The world’s best chefs know that creating the world’s most celebrated dishes relies on the ability to source the very best produce. More than anyone, they appreciate the importance of sustainable agriculture. They understand that most of the world’s food is grown on small-scale family farms, and that without farmers’ hard work their profession would simply not be possible.

The interdependence between chefs and farmers lies at the heart of Chefs for Change. The new food movement, launched in June at The World’s 50 Best Restaurants awards by international NGOs Farm Africa and TechnoServe and elite chefs Joan Roca, Gaggan Anand and Eneko Atxa, bridges the gap between the two very different worlds of high-end cuisine and international development.

Chefs for Change is rooted in the shared understanding between chefs and rural food producers that improving agriculture is central to tackling many of the world’s most pressing problems.

 The Founding Chefs (left to right): Eneko Atxa (Azurmendi), Joan Roca (El Celler de Can Roca) and Gaggan Anand (Gaggan).

The Founding Chefs (left to right): Eneko Atxa (Azurmendi), Joan Roca (El Celler de Can Roca) and Gaggan Anand (Gaggan).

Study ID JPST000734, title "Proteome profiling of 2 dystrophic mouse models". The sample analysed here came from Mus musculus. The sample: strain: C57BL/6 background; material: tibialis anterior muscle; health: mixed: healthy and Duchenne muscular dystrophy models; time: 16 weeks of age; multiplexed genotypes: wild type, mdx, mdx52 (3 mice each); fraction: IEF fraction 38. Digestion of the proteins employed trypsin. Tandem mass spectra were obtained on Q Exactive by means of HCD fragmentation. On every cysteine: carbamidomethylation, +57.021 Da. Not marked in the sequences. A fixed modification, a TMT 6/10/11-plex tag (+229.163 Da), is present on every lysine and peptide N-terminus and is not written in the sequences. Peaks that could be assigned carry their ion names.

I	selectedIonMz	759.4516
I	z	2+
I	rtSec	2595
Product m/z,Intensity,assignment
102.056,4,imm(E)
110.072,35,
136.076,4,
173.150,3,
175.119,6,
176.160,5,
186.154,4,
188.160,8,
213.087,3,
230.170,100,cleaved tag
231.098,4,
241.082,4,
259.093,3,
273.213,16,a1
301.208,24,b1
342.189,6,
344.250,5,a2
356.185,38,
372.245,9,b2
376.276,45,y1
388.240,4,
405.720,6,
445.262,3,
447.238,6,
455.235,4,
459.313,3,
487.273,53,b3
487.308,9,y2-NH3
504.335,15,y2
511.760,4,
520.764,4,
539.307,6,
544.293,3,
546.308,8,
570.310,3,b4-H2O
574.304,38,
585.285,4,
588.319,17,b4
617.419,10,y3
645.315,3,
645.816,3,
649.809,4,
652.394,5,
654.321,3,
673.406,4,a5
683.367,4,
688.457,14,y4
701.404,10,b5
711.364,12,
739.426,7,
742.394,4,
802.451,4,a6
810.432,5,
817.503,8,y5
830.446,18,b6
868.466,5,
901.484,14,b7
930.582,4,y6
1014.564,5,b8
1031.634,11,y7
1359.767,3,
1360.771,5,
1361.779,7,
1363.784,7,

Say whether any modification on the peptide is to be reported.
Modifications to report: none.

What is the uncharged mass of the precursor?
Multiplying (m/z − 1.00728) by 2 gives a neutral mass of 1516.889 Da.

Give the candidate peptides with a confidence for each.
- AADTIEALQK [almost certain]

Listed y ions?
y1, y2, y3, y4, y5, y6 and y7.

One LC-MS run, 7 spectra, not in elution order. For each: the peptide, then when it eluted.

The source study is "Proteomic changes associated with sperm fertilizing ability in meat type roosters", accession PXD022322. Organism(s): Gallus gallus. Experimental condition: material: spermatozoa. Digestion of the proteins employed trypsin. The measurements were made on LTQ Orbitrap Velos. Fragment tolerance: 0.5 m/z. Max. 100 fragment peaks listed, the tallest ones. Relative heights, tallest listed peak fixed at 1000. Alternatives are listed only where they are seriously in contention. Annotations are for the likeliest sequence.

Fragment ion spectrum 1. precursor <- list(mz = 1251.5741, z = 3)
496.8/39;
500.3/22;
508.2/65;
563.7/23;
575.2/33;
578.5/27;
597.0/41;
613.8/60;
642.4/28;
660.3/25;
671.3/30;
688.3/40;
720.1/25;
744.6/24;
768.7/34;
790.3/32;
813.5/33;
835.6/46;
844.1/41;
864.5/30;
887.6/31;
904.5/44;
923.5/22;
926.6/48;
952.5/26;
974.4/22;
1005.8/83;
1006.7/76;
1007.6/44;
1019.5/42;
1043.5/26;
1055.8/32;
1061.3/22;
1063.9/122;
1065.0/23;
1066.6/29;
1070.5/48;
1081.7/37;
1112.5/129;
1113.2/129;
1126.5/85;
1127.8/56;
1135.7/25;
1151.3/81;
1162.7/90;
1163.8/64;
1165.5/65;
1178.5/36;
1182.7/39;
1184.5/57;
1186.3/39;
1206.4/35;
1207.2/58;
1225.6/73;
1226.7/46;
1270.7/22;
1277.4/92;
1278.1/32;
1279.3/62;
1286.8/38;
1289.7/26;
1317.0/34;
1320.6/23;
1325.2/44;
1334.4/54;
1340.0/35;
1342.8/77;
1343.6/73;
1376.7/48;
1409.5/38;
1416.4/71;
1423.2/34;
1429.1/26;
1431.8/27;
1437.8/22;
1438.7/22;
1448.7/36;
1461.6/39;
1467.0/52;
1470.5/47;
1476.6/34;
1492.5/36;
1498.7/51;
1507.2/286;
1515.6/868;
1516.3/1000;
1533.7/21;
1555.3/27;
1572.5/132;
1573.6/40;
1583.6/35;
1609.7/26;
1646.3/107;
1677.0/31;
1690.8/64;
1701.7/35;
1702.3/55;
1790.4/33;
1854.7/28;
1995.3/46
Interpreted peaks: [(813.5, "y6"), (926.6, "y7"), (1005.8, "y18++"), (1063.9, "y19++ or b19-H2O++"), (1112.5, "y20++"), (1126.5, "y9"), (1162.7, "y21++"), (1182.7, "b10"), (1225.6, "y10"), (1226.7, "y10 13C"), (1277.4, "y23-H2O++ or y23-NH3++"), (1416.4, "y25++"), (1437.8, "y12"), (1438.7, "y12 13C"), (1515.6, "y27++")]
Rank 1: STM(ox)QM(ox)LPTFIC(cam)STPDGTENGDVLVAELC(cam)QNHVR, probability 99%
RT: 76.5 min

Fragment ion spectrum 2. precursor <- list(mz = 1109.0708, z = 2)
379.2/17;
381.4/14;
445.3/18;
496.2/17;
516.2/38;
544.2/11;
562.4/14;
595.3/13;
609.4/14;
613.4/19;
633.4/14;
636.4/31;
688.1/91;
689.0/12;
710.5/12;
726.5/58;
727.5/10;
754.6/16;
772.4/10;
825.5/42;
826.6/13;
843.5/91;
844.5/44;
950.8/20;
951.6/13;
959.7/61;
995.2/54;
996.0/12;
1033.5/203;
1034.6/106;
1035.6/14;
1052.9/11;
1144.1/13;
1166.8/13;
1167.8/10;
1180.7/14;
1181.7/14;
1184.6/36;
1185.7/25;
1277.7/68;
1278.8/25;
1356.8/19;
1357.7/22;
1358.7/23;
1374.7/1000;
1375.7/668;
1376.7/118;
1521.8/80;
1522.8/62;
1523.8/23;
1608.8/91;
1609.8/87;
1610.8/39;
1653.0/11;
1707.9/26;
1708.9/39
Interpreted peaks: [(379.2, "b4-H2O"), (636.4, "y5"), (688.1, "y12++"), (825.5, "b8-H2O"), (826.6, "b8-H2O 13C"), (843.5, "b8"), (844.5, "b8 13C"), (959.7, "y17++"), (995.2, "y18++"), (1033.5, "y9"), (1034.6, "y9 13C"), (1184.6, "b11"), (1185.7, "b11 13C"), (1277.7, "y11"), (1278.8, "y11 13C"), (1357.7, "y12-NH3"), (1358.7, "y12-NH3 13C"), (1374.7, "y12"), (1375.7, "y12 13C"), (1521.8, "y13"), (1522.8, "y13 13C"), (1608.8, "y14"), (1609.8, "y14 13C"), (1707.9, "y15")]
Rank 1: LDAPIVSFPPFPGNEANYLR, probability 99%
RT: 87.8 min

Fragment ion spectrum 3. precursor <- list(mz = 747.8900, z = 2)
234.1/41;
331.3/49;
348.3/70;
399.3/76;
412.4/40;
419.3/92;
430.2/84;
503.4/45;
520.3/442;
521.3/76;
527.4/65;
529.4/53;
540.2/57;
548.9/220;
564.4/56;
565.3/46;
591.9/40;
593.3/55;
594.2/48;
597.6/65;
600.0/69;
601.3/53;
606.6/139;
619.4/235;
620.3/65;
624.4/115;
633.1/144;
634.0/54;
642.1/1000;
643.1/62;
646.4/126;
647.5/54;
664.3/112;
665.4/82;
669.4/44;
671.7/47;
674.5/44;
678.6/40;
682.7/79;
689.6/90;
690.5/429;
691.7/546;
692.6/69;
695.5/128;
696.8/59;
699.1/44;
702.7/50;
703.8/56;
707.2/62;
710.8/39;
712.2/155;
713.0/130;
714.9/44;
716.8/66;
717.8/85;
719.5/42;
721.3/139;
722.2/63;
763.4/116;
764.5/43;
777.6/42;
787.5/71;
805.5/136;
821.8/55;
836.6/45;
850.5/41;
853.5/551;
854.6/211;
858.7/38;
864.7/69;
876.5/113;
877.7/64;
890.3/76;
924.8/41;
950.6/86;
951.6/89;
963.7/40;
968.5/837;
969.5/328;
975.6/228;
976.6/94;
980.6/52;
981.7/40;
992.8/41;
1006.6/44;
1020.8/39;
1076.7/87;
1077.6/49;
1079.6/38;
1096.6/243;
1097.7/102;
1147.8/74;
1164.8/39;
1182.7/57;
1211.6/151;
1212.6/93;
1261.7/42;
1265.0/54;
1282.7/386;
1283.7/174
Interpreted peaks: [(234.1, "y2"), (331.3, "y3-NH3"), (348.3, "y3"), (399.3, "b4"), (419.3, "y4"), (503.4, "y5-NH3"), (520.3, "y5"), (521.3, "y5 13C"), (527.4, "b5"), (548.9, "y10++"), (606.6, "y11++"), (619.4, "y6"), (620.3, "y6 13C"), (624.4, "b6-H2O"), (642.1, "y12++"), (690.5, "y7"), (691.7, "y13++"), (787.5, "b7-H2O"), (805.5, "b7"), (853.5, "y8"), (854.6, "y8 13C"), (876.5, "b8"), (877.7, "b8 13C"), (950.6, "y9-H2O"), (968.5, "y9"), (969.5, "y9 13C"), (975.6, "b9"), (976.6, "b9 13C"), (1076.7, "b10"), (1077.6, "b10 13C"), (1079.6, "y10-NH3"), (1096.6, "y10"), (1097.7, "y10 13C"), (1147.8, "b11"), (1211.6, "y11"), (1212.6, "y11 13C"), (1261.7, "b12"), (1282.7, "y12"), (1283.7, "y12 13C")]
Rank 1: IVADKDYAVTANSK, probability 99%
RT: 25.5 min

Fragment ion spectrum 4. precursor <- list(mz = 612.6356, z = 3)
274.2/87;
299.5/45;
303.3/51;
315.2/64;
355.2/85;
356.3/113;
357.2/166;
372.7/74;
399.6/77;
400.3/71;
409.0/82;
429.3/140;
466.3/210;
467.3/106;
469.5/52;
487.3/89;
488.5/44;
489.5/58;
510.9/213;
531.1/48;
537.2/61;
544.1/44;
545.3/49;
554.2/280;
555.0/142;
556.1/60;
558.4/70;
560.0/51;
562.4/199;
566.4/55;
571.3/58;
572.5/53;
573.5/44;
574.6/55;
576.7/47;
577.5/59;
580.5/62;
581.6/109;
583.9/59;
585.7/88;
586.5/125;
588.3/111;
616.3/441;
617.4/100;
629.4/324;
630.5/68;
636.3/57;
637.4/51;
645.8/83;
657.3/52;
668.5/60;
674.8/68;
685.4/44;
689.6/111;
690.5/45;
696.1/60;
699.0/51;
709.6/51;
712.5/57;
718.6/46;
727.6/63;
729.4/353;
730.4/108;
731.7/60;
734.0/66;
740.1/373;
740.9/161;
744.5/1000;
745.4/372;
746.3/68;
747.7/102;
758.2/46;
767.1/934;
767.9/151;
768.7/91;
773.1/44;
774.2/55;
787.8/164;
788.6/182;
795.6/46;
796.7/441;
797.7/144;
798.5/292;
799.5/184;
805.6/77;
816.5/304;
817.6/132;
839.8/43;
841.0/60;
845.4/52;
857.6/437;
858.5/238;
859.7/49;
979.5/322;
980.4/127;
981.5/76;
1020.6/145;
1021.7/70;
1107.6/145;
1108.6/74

Keeping the SDGs on track

The Chefs for Change movement celebrates the vital contributions of small-scale farmers to sustainable development.

Each ambassador chef will be paired with a high-impact agriculture development programme in Africa, Asia or Latin America. They will visit the programmes and share the stories of the diverse range of food producers taking part, including livestock herders, vegetable growers and beekeepers. 

Every year, the chefs will gather at The World’s 50 Best Restaurants awards to report on the contribution of those programmes towards achieving the SDGs.

The chefs will demonstrate that agriculture is to sustainable development what food is to life. Essential. Yet, this essential ingredient is largely missing from the world’s international development shopping list.

Despite the fact that 78% of the world’s poor people rely on agriculture to make a living, agriculture made up just 4% of OECD country aid spending in 2016. This week’s events in New York are crucial milestones in efforts to ensure the SDGs are adequately resourced. Sustainable agriculture must be a major part the solution.

By rallying support for the world’s food producers, and highlighting the role of sustainable agriculture in ending poverty, protecting the planet and ensuring peace and prosperity for all by 2030, Chefs for Change will focus a spotlight on the importance of agricultural international development projects.

Here at Chefs for Change, we are united by an insatiable hunger for making agriculture work better for small-scale farmers. If you too are passionate about the power of food to change lives, then we want to hear from you!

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Nicolas Mounard